If Mr Gatto is right, are librarians who really do equitably and on principle defend free access to any information for the common good systemically at odds with the system?  Are librarians acceptable enemies of the corporate state structure (that is, are we enemies that are necessary & have to be tolerated)?  What gives?

Saturday, April 25, 2009

disaster pandemic aid notes

Bill Gates on mosquitos, Vinay Gupta on ending poverty with open hardware.



And now we have the Swine Flu in North America.

Disaster relief, open design solutions, local control, growing food from your own garden, solar water distillation and solar UV purification... all sounds a little more suburan in light of these worries:

C> Understand what pandemic flu is and is not. Do some reading, not just the news, but the “flubie” sites - there are a number. You’ll see opinions from “end of civilization” through to “keep calm and carry on.” Prediction is difficult, especially of the future, but understanding the range of options and contingencies is critical at this time. You are an individual and community actor in a situation which is as threatening to your life as a car crash or an aeroplan crash in many ways. The fact that the threat is large and distant does not change that it is real. Your brain is poorly evolved to act rationally around large, remote threats but you can compensate by reading, thinking and acting.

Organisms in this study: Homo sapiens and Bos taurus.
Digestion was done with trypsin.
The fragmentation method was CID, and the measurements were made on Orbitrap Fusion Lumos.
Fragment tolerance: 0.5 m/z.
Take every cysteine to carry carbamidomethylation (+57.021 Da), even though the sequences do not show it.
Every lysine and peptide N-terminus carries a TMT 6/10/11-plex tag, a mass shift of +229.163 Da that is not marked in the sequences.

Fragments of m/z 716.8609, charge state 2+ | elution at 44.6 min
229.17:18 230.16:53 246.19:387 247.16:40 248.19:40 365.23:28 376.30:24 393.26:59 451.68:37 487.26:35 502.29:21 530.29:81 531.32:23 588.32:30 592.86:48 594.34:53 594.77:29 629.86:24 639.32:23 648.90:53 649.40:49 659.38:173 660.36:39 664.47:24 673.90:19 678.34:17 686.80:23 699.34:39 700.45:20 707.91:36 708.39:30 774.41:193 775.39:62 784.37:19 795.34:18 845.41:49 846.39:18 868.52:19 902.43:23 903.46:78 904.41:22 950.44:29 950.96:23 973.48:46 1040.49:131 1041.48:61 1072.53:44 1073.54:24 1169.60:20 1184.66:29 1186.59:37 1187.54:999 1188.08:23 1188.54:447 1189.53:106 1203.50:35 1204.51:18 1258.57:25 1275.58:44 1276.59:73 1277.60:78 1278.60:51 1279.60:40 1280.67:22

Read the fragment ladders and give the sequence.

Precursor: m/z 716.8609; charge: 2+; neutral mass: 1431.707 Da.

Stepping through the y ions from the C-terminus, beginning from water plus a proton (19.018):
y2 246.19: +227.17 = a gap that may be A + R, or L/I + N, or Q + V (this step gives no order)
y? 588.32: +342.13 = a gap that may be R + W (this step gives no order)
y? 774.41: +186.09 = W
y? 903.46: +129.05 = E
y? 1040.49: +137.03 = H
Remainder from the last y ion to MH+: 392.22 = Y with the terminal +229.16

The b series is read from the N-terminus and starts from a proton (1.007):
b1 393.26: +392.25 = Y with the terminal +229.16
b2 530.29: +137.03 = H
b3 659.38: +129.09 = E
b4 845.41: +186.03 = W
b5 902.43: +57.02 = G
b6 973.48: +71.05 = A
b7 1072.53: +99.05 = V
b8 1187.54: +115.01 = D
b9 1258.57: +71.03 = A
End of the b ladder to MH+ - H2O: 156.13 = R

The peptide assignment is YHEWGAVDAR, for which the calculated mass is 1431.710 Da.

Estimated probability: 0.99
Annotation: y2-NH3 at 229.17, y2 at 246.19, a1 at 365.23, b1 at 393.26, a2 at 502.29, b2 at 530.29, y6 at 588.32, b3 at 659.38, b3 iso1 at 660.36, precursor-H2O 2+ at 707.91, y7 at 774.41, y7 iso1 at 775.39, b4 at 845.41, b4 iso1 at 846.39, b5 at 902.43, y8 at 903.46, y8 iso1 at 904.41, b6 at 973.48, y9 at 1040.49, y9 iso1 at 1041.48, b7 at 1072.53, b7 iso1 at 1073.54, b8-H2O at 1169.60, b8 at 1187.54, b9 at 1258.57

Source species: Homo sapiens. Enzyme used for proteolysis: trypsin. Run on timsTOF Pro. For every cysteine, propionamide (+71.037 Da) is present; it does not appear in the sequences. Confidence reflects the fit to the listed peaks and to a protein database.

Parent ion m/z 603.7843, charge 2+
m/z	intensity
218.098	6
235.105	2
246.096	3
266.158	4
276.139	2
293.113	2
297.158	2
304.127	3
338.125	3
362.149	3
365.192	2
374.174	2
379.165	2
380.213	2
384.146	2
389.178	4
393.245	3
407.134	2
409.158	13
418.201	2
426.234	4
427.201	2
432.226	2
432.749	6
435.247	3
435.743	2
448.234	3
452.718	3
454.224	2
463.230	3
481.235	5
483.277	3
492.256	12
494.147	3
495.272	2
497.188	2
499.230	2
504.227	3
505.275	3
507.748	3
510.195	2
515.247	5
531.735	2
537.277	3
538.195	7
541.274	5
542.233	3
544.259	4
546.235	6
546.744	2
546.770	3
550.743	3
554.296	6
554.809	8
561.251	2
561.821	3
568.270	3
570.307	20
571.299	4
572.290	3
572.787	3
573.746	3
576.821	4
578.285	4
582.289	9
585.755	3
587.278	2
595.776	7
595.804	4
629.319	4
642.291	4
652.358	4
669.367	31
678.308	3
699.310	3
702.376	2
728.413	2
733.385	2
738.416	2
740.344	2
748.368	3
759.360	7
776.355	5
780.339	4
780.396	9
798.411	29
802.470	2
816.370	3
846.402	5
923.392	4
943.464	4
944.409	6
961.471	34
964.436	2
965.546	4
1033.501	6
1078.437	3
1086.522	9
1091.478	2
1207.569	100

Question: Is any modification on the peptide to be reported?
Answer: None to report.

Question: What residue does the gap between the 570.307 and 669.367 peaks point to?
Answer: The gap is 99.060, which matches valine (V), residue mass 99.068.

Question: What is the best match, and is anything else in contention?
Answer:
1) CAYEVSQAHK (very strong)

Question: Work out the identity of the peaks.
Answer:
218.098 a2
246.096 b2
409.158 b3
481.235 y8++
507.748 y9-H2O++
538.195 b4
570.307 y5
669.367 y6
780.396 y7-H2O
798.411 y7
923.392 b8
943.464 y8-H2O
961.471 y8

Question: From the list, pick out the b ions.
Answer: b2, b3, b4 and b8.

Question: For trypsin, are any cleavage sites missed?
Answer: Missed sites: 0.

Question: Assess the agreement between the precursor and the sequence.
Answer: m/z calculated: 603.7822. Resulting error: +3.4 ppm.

D> Go out, today, and buy four things. Surgical or N95 masks, hand sanitizer, a gallon of bleach, and a week’s worth of groceries. You need these things not just to protect you, but to protect the people around you if you get sick. The surgical mask stops you breathing in infectious particles, but it’s even more effective at stopping you infecting other people. Hand sanitizer should be used immediately on returning home or arriving at the office: if everybody does this is really helps protect these spaces. Bleach is a contingency measure in case of things like water supply problems or a need to disinfect an area. The groceries trip is practice for social distancing by reducing your number of trips out, and gives you a little buffer. Social distancing is about avoiding unnecessary contact with crowds and public places to reduce infection risks. If you are in an area at risk, make one trip, not five. Pretty soon everywhere may be at risk at least some of the time.